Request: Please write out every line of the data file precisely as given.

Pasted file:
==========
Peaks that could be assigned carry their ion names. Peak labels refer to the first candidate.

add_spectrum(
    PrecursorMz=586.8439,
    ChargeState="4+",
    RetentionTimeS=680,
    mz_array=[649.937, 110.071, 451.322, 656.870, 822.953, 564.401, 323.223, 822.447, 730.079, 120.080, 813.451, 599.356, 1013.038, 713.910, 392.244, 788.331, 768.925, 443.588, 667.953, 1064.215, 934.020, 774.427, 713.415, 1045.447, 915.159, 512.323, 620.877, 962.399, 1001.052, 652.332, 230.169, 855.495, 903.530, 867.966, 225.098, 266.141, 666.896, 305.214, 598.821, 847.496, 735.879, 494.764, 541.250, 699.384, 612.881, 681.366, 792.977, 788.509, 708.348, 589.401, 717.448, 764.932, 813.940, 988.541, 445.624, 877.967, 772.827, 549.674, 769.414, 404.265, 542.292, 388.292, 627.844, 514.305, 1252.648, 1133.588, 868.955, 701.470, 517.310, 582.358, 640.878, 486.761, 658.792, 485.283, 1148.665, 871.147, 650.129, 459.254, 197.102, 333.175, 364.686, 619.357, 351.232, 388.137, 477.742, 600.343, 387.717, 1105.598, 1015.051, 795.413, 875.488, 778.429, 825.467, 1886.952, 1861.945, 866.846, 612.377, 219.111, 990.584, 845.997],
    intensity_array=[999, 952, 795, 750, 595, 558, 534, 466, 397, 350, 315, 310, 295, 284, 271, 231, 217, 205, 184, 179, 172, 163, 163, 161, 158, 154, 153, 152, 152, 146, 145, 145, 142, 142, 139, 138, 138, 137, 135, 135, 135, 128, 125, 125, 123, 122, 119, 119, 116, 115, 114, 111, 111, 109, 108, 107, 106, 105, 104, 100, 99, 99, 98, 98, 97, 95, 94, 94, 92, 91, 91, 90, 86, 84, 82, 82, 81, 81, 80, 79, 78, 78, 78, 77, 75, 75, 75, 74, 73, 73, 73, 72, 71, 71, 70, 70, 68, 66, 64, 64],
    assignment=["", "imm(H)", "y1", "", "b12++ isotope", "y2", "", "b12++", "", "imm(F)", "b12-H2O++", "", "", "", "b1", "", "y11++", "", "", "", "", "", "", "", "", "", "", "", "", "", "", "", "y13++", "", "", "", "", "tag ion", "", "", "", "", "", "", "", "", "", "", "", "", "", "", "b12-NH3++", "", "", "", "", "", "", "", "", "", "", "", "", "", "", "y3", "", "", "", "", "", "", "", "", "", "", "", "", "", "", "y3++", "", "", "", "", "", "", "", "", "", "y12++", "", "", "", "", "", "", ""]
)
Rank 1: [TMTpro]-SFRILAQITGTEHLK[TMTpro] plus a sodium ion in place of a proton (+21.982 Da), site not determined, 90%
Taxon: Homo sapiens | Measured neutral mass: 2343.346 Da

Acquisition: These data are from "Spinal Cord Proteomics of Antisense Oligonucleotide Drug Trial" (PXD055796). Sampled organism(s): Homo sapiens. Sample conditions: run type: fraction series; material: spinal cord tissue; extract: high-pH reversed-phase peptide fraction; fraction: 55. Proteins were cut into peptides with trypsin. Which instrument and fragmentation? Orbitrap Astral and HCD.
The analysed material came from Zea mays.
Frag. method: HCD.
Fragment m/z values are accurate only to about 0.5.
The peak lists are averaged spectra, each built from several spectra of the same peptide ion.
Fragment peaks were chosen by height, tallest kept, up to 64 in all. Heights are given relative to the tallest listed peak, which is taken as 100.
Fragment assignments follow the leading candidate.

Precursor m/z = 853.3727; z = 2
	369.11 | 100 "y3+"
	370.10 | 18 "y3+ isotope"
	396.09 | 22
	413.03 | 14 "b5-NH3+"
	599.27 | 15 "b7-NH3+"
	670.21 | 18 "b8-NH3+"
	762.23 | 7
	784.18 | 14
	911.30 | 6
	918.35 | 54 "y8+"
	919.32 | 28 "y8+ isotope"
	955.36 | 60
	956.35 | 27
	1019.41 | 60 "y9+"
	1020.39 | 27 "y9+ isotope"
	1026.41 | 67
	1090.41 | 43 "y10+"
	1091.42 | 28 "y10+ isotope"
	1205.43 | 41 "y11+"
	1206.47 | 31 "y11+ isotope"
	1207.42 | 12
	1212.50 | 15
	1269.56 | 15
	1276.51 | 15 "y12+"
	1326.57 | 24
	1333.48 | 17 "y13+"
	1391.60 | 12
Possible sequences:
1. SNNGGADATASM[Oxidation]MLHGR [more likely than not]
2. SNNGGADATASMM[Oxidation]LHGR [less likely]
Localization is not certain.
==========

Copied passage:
Peaks that could be assigned carry their ion names. Peak labels refer to the first candidate.

add_spectrum(
    PrecursorMz=586.8439,
    ChargeState="4+",
    RetentionTimeS=680,
    mz_array=[649.937, 110.071, 451.322, 656.870, 822.953, 564.401, 323.223, 822.447, 730.079, 120.080, 813.451, 599.356, 1013.038, 713.910, 392.244, 788.331, 768.925, 443.588, 667.953, 1064.215, 934.020, 774.427, 713.415, 1045.447, 915.159, 512.323, 620.877, 962.399, 1001.052, 652.332, 230.169, 855.495, 903.530, 867.966, 225.098, 266.141, 666.896, 305.214, 598.821, 847.496, 735.879, 494.764, 541.250, 699.384, 612.881, 681.366, 792.977, 788.509, 708.348, 589.401, 717.448, 764.932, 813.940, 988.541, 445.624, 877.967, 772.827, 549.674, 769.414, 404.265, 542.292, 388.292, 627.844, 514.305, 1252.648, 1133.588, 868.955, 701.470, 517.310, 582.358, 640.878, 486.761, 658.792, 485.283, 1148.665, 871.147, 650.129, 459.254, 197.102, 333.175, 364.686, 619.357, 351.232, 388.137, 477.742, 600.343, 387.717, 1105.598, 1015.051, 795.413, 875.488, 778.429, 825.467, 1886.952, 1861.945, 866.846, 612.377, 219.111, 990.584, 845.997],
    intensity_array=[999, 952, 795, 750, 595, 558, 534, 466, 397, 350, 315, 310, 295, 284, 271, 231, 217, 205, 184, 179, 172, 163, 163, 161, 158, 154, 153, 152, 152, 146, 145, 145, 142, 142, 139, 138, 138, 137, 135, 135, 135, 128, 125, 125, 123, 122, 119, 119, 116, 115, 114, 111, 111, 109, 108, 107, 106, 105, 104, 100, 99, 99, 98, 98, 97, 95, 94, 94, 92, 91, 91, 90, 86, 84, 82, 82, 81, 81, 80, 79, 78, 78, 78, 77, 75, 75, 75, 74, 73, 73, 73, 72, 71, 71, 70, 70, 68, 66, 64, 64],
    assignment=["", "imm(H)", "y1", "", "b12++ isotope", "y2", "", "b12++", "", "imm(F)", "b12-H2O++", "", "", "", "b1", "", "y11++", "", "", "", "", "", "", "", "", "", "", "", "", "", "", "", "y13++", "", "", "", "", "tag ion", "", "", "", "", "", "", "", "", "", "", "", "", "", "", "b12-NH3++", "", "", "", "", "", "", "", "", "", "", "", "", "", "", "y3", "", "", "", "", "", "", "", "", "", "", "", "", "", "", "y3++", "", "", "", "", "", "", "", "", "", "y12++", "", "", "", "", "", "", ""]
)
Rank 1: [TMTpro]-SFRILAQITGTEHLK[TMTpro] plus a sodium ion in place of a proton (+21.982 Da), site not determined, 90%
Taxon: Homo sapiens | Measured neutral mass: 2343.346 Da

Acquisition: These data are from "Spinal Cord Proteomics of Antisense Oligonucleotide Drug Trial" (PXD055796). Sampled organism(s): Homo sapiens. Sample conditions: run type: fraction series; material: spinal cord tissue; extract: high-pH reversed-phase peptide fraction; fraction: 55. Proteins were cut into peptides with trypsin. Which instrument and fragmentation? Orbitrap Astral and HCD.
The analysed material came from Zea mays.
Frag. method: HCD.
Fragment m/z values are accurate only to about 0.5.
The peak lists are averaged spectra, each built from several spectra of the same peptide ion.
Fragment peaks were chosen by height, tallest kept, up to 64 in all. Heights are given relative to the tallest listed peak, which is taken as 100.
Fragment assignments follow the leading candidate.

Precursor m/z = 853.3727; z = 2
	369.11 | 100 "y3+"
	370.10 | 18 "y3+ isotope"
	396.09 | 22
	413.03 | 14 "b5-NH3+"
	599.27 | 15 "b7-NH3+"
	670.21 | 18 "b8-NH3+"
	762.23 | 7
	784.18 | 14
	911.30 | 6
	918.35 | 54 "y8+"
	919.32 | 28 "y8+ isotope"
	955.36 | 60
	956.35 | 27
	1019.41 | 60 "y9+"
	1020.39 | 27 "y9+ isotope"
	1026.41 | 67
	1090.41 | 43 "y10+"
	1091.42 | 28 "y10+ isotope"
	1205.43 | 41 "y11+"
	1206.47 | 31 "y11+ isotope"
	1207.42 | 12
	1212.50 | 15
	1269.56 | 15
	1276.51 | 15 "y12+"
	1326.57 | 24
	1333.48 | 17 "y13+"
	1391.60 | 12
Possible sequences:
1. SNNGGADATASM[Oxidation]MLHGR [more likely than not]
2. SNNGGADATASMM[Oxidation]LHGR [less likely]
Localization is not certain.